The story delves into many other specific financial strategies, some which impact long-term estate planning. It is worth perusing the entire story, and hopefully acts as a spur to seek out professional guidance on all of these matters to protect assets for you and your family.

How Does New York Stack Up for Retiree Taxes?

August 26, 2013,

Do you have enough money to retire? It is a questions that tens of thousands of New Yorkers ask themselves every day. When talking with attorneys and financial advisers, many factors are weighed to determine whether enough resources are available for one to have the type and length of retirement that they want and need.

One of those factors, as always, is taxes. Retirement income is frequently taxed, with a portion of money going to state and local government. These are not necessarily trivial amounts, as the exact size of the tax burden may affect whether or not the nest egg is large enough to cash in one's chips and begin the next phase of life.

Federal taxes will obviously be the same everywhere, but the rules about retirement taxes vary considerably from state to state. When making long-term plans regarding finances, it is critical to understand how state tax rules will affect your retirement

New York Retirement & Taxes -- High Burden
One recent report from Kiplinger includes a helpful map that compares relative state retirement tax burdens nationwide. New York is rated as one of the "worst" for retirement purposes, because of its relative lack of senior-related retirement tax benefits. As you can see in this full map, New York is one of ten group into the "least tax friendly."

The designation was based on analysis of various factors, including: state sales tax, social security tax, income tax, estate/inheritance taxes, and other special treatment of income used for retirement.

For example, New York has a 4% sales tax, an income tax ranging from 4-8.82%, and a relatively aggressive state inheritance tax. Compare that to a relatively senior "tax friendly" state like Florida, which has a 6% sales tax but with no state income tax and no state inheritance tax.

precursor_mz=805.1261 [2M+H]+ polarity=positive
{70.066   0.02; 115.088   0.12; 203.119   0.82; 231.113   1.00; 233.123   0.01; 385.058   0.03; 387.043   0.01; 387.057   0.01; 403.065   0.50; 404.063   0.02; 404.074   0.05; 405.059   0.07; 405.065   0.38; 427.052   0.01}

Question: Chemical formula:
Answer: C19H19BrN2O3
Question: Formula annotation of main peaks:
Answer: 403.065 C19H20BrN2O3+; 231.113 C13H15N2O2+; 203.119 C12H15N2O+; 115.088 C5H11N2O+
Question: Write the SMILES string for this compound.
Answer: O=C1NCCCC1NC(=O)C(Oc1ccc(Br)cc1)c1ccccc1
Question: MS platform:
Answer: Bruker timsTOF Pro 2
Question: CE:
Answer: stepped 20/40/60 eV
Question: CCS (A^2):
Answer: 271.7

None of this is to say it is all bad news for local retirees. New York does not tax Social Security benefits or public pensions, and provides some tax exemptions for private and out-of-state pensions. However, our state does have some of the highest property tax rates in the country, which can hit seniors hard.

More and more seniors are at least taking a look at this data when making future plans, including any thoughts about relocating. Even if the tax issue does not ultimately affect your retirement decision, it is still important to appreciate the differences if you are moving out of New York or into it. Those families entering the state should account for the effect that our relatively high rates may have. While those moving elsewhere should be sure to check on their eligibility for different senior-based retirement tax breaks.

Adoption to Avoid Taxes -- When Marriage Is Not Open to Same Sex Couples

July 11, 2013,

The discrepancy in the law related to recognition of same sex unions may lead to some bizarre moves as part of an estate plan. That is particularly true when trying to avoid large tax burdens. For example, ABC News reported last week on a story out of Pennsylvania where a long-term couple decided to have one partner adopt the other to protect their long-term financial interests.

The couple has been together for four and a half decades. Yet, state law does not allow them to marry. As a result, even though they each planned to leave all of their assets to one another in the event of death, they would not be able to take advantage of inheritance tax exemptions for spouses.

One partner explained the situation regarding state inheritance taxes, "If we just live together and Gregory willed me his assets and property and anything else, I would be liable for a 15 percent tax on the value of the estate. By adoption, that decreases to 4 percent. It's a huge difference."